A basic starter kit can be pretty cheap; if you live in the US (for example), you can get a basic DE razor for less than 10 USD, a ten pack of good blades for less than 2 USD, a shaving brush for less than 5 USD and a shaving stick for under one USD.
If you’re even cheaper and buys from cheaper places, you can actually get the whole kit for ten USD – plus shipping, off course.
All told a modest outlay that will save you money in the long run, as well as providing you with some personal spa time each morning. You do deserve a bit of pampering, don’t you?
*) Or nerd, or tech-head, or whatever other description you prefer.
**) Other definitions of geek / nerd includes:
– A person who is interested in technology, especially computing and new media.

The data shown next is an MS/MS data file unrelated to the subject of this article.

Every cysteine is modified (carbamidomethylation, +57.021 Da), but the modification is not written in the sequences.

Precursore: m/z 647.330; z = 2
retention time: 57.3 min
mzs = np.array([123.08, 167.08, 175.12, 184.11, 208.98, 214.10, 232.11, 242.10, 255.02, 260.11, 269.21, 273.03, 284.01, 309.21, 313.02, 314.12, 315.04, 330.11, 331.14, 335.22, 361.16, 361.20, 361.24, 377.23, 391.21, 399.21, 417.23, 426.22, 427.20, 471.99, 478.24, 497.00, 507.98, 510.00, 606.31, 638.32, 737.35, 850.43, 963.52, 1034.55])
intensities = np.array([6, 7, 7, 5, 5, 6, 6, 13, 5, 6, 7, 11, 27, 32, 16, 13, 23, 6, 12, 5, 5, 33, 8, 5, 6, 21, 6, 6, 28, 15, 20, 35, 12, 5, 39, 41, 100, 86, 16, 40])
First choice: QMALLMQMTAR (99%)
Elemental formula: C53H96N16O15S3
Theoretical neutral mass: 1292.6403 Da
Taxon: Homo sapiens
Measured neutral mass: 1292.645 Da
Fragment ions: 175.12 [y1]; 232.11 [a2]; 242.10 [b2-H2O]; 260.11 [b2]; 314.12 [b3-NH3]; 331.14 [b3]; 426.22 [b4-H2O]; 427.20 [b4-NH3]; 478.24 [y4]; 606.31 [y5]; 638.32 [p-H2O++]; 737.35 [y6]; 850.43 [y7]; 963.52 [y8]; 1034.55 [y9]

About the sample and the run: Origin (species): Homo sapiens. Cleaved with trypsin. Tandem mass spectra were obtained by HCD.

– Geeks are adept with computers, and use the term hacker in a positive way, though not all are hackers themselves.
– A person who relates academic subjects to the real world outside of academic studies; for example, using multivariate calculus to determine how they should correctly optimize the dimensions of a pan to bake a cake.
– A person who has chosen concentration rather than conformity; one who passionately pursues skill (especially technical skill) and imagination, not mainstream social acceptance.
– A person with a devotion to something in a way that places him or her outside the mainstream. This could be due to the intensity, depth, or subject of their interest.